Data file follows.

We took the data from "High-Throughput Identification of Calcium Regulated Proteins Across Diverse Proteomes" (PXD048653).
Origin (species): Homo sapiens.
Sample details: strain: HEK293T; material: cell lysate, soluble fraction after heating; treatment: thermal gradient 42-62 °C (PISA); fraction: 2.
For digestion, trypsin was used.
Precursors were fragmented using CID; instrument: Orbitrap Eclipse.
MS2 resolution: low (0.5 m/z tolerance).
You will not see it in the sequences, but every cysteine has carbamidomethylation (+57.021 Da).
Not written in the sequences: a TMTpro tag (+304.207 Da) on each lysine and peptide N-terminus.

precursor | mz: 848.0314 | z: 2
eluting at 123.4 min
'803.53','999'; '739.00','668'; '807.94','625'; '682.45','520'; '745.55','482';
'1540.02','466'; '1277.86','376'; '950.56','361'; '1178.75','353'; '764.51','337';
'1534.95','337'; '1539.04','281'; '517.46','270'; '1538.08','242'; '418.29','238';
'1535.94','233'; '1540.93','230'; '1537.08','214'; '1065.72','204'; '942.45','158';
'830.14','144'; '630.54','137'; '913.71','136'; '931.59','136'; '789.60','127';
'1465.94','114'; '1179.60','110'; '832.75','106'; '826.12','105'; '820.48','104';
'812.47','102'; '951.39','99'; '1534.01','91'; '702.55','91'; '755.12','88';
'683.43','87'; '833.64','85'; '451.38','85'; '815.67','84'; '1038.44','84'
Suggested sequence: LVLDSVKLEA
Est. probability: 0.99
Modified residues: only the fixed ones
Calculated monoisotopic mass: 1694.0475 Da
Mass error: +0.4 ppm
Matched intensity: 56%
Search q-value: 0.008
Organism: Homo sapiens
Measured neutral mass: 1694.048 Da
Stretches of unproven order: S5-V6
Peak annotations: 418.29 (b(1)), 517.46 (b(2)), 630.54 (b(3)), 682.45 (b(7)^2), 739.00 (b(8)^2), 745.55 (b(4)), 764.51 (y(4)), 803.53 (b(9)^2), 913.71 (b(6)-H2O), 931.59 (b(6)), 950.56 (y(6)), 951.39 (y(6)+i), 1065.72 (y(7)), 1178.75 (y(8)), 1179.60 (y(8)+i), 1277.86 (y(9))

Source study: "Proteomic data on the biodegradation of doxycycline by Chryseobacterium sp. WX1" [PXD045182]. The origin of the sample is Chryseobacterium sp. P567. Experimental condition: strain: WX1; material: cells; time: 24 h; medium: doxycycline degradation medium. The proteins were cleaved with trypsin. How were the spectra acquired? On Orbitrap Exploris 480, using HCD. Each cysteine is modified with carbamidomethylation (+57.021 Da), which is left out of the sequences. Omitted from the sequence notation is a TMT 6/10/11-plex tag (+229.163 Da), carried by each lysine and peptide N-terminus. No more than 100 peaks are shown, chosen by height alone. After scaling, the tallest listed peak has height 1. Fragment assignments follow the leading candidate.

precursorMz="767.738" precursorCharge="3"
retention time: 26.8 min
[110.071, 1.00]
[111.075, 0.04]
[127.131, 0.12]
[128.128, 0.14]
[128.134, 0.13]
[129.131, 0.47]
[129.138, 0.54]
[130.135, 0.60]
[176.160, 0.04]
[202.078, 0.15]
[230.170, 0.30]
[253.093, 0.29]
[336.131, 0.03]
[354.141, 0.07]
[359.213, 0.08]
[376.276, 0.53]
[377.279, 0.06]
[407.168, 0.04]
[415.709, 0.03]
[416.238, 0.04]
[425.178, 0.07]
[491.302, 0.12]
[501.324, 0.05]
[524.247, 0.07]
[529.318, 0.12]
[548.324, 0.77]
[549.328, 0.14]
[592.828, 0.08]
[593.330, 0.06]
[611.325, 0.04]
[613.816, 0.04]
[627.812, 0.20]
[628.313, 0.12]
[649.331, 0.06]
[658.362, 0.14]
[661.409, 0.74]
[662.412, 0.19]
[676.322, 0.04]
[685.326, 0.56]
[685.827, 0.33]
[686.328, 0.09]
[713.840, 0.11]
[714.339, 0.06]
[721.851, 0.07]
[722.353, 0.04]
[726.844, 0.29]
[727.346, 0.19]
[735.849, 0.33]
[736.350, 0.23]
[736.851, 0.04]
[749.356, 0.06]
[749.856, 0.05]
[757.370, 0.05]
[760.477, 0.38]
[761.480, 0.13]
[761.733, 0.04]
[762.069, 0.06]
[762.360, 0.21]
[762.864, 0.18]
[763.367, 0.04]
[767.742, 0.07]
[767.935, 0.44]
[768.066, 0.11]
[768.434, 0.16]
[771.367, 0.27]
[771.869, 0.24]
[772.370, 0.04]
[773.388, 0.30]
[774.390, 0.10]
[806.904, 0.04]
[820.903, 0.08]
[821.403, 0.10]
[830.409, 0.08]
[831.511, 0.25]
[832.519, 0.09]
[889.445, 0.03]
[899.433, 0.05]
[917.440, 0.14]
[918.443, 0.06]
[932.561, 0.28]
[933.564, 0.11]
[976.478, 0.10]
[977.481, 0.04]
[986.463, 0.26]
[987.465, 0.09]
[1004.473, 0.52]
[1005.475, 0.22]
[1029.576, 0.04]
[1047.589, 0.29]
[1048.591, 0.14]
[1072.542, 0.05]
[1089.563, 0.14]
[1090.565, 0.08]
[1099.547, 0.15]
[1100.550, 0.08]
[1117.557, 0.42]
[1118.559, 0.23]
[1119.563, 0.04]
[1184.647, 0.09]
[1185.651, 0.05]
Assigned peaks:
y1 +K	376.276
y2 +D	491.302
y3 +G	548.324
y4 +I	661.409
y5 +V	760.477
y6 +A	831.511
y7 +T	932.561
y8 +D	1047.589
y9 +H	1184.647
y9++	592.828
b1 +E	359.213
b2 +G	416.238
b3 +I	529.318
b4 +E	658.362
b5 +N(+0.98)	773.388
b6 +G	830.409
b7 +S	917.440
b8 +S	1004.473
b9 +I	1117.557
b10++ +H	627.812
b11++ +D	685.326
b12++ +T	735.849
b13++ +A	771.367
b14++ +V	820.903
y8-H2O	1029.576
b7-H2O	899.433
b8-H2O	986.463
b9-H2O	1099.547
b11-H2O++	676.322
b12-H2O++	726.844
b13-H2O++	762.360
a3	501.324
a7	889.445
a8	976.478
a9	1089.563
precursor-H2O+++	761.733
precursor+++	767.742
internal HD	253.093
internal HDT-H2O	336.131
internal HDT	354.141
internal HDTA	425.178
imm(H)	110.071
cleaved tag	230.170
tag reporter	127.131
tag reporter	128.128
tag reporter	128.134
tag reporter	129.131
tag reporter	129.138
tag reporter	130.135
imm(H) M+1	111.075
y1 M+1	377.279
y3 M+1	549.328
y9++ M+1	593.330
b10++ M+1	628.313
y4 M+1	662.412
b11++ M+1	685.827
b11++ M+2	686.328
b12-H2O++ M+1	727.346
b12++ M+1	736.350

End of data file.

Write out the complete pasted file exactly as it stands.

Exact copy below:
We took the data from "High-Throughput Identification of Calcium Regulated Proteins Across Diverse Proteomes" (PXD048653).
Origin (species): Homo sapiens.
Sample details: strain: HEK293T; material: cell lysate, soluble fraction after heating; treatment: thermal gradient 42-62 °C (PISA); fraction: 2.
For digestion, trypsin was used.
Precursors were fragmented using CID; instrument: Orbitrap Eclipse.
MS2 resolution: low (0.5 m/z tolerance).
You will not see it in the sequences, but every cysteine has carbamidomethylation (+57.021 Da).
Not written in the sequences: a TMTpro tag (+304.207 Da) on each lysine and peptide N-terminus.

precursor | mz: 848.0314 | z: 2
eluting at 123.4 min
'803.53','999'; '739.00','668'; '807.94','625'; '682.45','520'; '745.55','482';
'1540.02','466'; '1277.86','376'; '950.56','361'; '1178.75','353'; '764.51','337';
'1534.95','337'; '1539.04','281'; '517.46','270'; '1538.08','242'; '418.29','238';
'1535.94','233'; '1540.93','230'; '1537.08','214'; '1065.72','204'; '942.45','158';
'830.14','144'; '630.54','137'; '913.71','136'; '931.59','136'; '789.60','127';
'1465.94','114'; '1179.60','110'; '832.75','106'; '826.12','105'; '820.48','104';
'812.47','102'; '951.39','99'; '1534.01','91'; '702.55','91'; '755.12','88';
'683.43','87'; '833.64','85'; '451.38','85'; '815.67','84'; '1038.44','84'
Suggested sequence: LVLDSVKLEA
Est. probability: 0.99
Modified residues: only the fixed ones
Calculated monoisotopic mass: 1694.0475 Da
Mass error: +0.4 ppm
Matched intensity: 56%
Search q-value: 0.008
Organism: Homo sapiens
Measured neutral mass: 1694.048 Da
Stretches of unproven order: S5-V6
Peak annotations: 418.29 (b(1)), 517.46 (b(2)), 630.54 (b(3)), 682.45 (b(7)^2), 739.00 (b(8)^2), 745.55 (b(4)), 764.51 (y(4)), 803.53 (b(9)^2), 913.71 (b(6)-H2O), 931.59 (b(6)), 950.56 (y(6)), 951.39 (y(6)+i), 1065.72 (y(7)), 1178.75 (y(8)), 1179.60 (y(8)+i), 1277.86 (y(9))

Source study: "Proteomic data on the biodegradation of doxycycline by Chryseobacterium sp. WX1" [PXD045182]. The origin of the sample is Chryseobacterium sp. P567. Experimental condition: strain: WX1; material: cells; time: 24 h; medium: doxycycline degradation medium. The proteins were cleaved with trypsin. How were the spectra acquired? On Orbitrap Exploris 480, using HCD. Each cysteine is modified with carbamidomethylation (+57.021 Da), which is left out of the sequences. Omitted from the sequence notation is a TMT 6/10/11-plex tag (+229.163 Da), carried by each lysine and peptide N-terminus. No more than 100 peaks are shown, chosen by height alone. After scaling, the tallest listed peak has height 1. Fragment assignments follow the leading candidate.

precursorMz="767.738" precursorCharge="3"
retention time: 26.8 min
[110.071, 1.00]
[111.075, 0.04]
[127.131, 0.12]
[128.128, 0.14]
[128.134, 0.13]
[129.131, 0.47]
[129.138, 0.54]
[130.135, 0.60]
[176.160, 0.04]
[202.078, 0.15]
[230.170, 0.30]
[253.093, 0.29]
[336.131, 0.03]
[354.141, 0.07]
[359.213, 0.08]
[376.276, 0.53]
[377.279, 0.06]
[407.168, 0.04]
[415.709, 0.03]
[416.238, 0.04]
[425.178, 0.07]
[491.302, 0.12]
[501.324, 0.05]
[524.247, 0.07]
[529.318, 0.12]
[548.324, 0.77]
[549.328, 0.14]
[592.828, 0.08]
[593.330, 0.06]
[611.325, 0.04]
[613.816, 0.04]
[627.812, 0.20]
[628.313, 0.12]
[649.331, 0.06]
[658.362, 0.14]
[661.409, 0.74]
[662.412, 0.19]
[676.322, 0.04]
[685.326, 0.56]
[685.827, 0.33]
[686.328, 0.09]
[713.840, 0.11]
[714.339, 0.06]
[721.851, 0.07]
[722.353, 0.04]
[726.844, 0.29]
[727.346, 0.19]
[735.849, 0.33]
[736.350, 0.23]
[736.851, 0.04]
[749.356, 0.06]
[749.856, 0.05]
[757.370, 0.05]
[760.477, 0.38]
[761.480, 0.13]
[761.733, 0.04]
[762.069, 0.06]
[762.360, 0.21]
[762.864, 0.18]
[763.367, 0.04]
[767.742, 0.07]
[767.935, 0.44]
[768.066, 0.11]
[768.434, 0.16]
[771.367, 0.27]
[771.869, 0.24]
[772.370, 0.04]
[773.388, 0.30]
[774.390, 0.10]
[806.904, 0.04]
[820.903, 0.08]
[821.403, 0.10]
[830.409, 0.08]
[831.511, 0.25]
[832.519, 0.09]
[889.445, 0.03]
[899.433, 0.05]
[917.440, 0.14]
[918.443, 0.06]
[932.561, 0.28]
[933.564, 0.11]
[976.478, 0.10]
[977.481, 0.04]
[986.463, 0.26]
[987.465, 0.09]
[1004.473, 0.52]
[1005.475, 0.22]
[1029.576, 0.04]
[1047.589, 0.29]
[1048.591, 0.14]
[1072.542, 0.05]
[1089.563, 0.14]
[1090.565, 0.08]
[1099.547, 0.15]
[1100.550, 0.08]
[1117.557, 0.42]
[1118.559, 0.23]
[1119.563, 0.04]
[1184.647, 0.09]
[1185.651, 0.05]
Assigned peaks:
y1 +K	376.276
y2 +D	491.302
y3 +G	548.324
y4 +I	661.409
y5 +V	760.477
y6 +A	831.511
y7 +T	932.561
y8 +D	1047.589
y9 +H	1184.647
y9++	592.828
b1 +E	359.213
b2 +G	416.238
b3 +I	529.318
b4 +E	658.362
b5 +N(+0.98)	773.388
b6 +G	830.409
b7 +S	917.440
b8 +S	1004.473
b9 +I	1117.557
b10++ +H	627.812
b11++ +D	685.326
b12++ +T	735.849
b13++ +A	771.367
b14++ +V	820.903
y8-H2O	1029.576
b7-H2O	899.433
b8-H2O	986.463
b9-H2O	1099.547
b11-H2O++	676.322
b12-H2O++	726.844
b13-H2O++	762.360
a3	501.324
a7	889.445
a8	976.478
a9	1089.563
precursor-H2O+++	761.733
precursor+++	767.742
internal HD	253.093
internal HDT-H2O	336.131
internal HDT	354.141
internal HDTA	425.178
imm(H)	110.071
cleaved tag	230.170
tag reporter	127.131
tag reporter	128.128
tag reporter	128.134
tag reporter	129.131
tag reporter	129.138
tag reporter	130.135
imm(H) M+1	111.075
y1 M+1	377.279
y3 M+1	549.328
y9++ M+1	593.330
b10++ M+1	628.313
y4 M+1	662.412
b11++ M+1	685.827
b11++ M+2	686.328
b12-H2O++ M+1	727.346
b12++ M+1	736.350